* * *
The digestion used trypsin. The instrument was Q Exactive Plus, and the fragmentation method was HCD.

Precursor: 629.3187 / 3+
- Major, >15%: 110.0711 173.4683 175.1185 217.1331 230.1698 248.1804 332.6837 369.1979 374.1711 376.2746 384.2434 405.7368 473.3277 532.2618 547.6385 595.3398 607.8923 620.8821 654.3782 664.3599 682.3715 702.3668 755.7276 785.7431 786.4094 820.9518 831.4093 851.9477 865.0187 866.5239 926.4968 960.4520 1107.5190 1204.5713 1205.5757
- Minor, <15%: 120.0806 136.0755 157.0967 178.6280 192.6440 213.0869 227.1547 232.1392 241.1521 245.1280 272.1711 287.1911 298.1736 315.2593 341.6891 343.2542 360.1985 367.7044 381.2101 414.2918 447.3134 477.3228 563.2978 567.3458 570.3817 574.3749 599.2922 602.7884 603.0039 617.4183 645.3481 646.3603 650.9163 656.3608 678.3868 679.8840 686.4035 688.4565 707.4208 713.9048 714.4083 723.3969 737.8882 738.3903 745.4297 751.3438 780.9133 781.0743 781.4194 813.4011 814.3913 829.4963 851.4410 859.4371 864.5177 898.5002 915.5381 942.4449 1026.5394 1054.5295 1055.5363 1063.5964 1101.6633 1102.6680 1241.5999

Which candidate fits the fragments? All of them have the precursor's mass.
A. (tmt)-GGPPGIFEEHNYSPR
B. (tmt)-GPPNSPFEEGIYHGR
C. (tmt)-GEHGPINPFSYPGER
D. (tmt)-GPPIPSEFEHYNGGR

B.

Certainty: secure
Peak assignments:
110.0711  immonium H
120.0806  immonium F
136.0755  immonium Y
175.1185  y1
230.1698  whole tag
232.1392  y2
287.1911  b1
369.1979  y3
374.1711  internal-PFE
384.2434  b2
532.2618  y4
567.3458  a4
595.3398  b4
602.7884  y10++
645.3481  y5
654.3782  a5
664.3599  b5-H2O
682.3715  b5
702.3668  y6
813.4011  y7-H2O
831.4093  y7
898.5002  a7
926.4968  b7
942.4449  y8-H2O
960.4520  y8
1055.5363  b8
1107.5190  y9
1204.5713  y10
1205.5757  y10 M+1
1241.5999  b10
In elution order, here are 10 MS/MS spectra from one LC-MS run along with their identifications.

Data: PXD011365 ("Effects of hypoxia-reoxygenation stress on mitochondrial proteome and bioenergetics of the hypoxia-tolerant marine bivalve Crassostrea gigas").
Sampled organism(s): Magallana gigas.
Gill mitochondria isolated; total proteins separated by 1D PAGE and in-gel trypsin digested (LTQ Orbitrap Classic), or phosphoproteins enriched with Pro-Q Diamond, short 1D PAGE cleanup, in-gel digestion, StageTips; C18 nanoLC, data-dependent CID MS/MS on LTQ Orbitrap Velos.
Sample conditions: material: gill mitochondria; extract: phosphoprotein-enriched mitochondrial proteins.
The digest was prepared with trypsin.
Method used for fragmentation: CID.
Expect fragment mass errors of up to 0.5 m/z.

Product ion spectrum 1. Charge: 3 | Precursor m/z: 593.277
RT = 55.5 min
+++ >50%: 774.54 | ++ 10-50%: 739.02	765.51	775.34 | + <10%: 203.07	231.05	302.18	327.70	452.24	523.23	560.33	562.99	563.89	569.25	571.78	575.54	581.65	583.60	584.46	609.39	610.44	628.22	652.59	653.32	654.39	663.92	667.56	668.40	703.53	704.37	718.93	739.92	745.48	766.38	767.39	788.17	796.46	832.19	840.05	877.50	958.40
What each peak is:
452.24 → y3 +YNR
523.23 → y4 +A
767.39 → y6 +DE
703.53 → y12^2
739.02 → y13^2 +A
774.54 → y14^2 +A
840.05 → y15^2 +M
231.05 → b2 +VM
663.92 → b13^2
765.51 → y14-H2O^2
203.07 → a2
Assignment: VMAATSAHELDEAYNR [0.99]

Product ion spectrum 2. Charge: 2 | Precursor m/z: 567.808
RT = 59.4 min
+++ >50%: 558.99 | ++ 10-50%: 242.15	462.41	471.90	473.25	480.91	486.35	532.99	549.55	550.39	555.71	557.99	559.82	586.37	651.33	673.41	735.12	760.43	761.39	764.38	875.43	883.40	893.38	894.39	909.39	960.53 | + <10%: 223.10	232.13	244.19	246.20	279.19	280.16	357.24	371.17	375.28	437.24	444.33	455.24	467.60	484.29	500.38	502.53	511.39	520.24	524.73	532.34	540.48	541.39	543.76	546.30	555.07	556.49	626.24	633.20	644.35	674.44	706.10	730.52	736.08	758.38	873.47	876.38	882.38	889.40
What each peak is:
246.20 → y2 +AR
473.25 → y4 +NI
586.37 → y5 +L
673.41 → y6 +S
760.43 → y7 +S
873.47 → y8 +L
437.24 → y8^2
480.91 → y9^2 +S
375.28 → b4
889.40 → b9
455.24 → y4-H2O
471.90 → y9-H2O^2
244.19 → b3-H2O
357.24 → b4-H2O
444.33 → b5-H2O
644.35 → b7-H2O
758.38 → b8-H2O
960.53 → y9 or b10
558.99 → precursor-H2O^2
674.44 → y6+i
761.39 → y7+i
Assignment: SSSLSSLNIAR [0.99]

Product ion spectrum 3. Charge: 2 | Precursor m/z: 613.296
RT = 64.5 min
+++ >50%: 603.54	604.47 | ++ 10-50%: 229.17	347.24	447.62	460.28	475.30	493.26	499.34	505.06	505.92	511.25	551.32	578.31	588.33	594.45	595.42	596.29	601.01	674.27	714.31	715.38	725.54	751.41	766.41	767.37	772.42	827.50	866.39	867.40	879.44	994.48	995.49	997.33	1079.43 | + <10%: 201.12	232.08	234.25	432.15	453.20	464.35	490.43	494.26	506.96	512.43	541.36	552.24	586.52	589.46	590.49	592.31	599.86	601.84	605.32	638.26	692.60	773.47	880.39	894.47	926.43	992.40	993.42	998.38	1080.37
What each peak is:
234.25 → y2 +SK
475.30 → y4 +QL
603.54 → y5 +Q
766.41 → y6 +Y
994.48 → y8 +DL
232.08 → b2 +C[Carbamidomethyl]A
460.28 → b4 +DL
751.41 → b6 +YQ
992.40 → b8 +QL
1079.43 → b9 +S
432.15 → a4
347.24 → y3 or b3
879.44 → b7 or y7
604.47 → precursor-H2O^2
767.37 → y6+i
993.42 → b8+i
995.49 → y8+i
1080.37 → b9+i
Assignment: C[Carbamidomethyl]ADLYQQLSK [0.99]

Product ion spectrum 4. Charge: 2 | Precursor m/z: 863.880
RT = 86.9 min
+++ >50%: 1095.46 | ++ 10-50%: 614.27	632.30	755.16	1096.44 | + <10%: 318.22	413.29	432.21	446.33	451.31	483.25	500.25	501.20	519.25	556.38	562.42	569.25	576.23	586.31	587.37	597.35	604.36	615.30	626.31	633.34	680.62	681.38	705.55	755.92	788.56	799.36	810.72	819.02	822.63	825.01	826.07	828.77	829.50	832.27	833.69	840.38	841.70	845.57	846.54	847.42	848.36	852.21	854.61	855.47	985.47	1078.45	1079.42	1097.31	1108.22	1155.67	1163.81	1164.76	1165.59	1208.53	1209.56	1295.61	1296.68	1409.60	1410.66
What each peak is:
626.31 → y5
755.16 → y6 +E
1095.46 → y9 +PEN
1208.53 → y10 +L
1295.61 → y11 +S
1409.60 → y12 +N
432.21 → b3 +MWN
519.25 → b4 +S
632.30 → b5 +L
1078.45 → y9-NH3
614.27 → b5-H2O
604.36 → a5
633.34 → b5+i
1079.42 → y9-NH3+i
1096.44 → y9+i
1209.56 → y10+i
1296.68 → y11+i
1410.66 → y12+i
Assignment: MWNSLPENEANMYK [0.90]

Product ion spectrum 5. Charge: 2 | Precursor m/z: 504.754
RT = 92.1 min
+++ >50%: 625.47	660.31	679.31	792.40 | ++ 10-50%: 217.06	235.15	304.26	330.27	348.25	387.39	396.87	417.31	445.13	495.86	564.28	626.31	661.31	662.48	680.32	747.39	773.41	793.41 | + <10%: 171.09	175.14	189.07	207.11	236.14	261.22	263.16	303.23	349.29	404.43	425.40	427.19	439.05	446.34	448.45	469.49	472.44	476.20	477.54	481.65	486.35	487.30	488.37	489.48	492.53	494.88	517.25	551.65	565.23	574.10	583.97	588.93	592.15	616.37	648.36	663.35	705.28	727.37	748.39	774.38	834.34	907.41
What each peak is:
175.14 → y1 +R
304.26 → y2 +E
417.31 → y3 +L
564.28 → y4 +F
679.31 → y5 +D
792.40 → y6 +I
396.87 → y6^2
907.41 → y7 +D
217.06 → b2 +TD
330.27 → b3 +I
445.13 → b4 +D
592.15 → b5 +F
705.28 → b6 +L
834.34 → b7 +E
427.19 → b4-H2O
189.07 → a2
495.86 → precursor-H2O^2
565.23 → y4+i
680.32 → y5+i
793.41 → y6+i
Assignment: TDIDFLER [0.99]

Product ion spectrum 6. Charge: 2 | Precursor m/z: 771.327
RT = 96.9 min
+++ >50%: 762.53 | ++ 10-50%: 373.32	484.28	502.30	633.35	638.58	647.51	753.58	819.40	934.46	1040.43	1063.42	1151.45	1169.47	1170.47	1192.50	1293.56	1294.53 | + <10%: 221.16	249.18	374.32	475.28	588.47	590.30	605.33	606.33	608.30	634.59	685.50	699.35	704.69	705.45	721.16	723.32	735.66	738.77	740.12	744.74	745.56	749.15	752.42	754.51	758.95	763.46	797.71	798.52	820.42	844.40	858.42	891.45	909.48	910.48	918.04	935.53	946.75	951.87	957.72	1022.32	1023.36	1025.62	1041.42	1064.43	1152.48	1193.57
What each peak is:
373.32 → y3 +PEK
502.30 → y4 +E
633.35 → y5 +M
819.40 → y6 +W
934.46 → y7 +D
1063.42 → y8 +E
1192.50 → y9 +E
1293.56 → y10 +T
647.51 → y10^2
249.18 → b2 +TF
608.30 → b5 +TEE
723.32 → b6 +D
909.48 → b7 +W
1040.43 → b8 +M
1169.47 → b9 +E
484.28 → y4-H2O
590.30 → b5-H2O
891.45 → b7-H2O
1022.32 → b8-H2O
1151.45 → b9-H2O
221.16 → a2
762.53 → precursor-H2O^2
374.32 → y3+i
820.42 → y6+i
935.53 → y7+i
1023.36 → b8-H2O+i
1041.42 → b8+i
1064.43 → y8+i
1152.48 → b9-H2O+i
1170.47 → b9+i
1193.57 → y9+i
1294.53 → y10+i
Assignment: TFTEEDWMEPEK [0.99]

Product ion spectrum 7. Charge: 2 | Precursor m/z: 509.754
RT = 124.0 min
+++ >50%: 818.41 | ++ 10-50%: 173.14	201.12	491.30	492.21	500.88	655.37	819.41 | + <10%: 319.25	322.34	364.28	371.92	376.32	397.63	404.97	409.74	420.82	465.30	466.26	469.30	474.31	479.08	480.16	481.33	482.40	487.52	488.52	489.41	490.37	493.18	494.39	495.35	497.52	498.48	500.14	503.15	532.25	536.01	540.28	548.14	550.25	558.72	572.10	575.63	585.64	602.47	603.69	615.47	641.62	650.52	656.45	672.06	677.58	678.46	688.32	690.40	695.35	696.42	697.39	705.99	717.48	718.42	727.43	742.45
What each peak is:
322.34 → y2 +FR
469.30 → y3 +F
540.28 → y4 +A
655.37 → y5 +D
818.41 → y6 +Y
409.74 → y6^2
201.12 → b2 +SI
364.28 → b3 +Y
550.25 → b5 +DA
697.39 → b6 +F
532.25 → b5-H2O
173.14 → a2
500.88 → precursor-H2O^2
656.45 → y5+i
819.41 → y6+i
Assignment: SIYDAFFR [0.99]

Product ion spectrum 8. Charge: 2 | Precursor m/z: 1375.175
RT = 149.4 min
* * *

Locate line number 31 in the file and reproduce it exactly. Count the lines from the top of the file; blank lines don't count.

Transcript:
702.3668  y6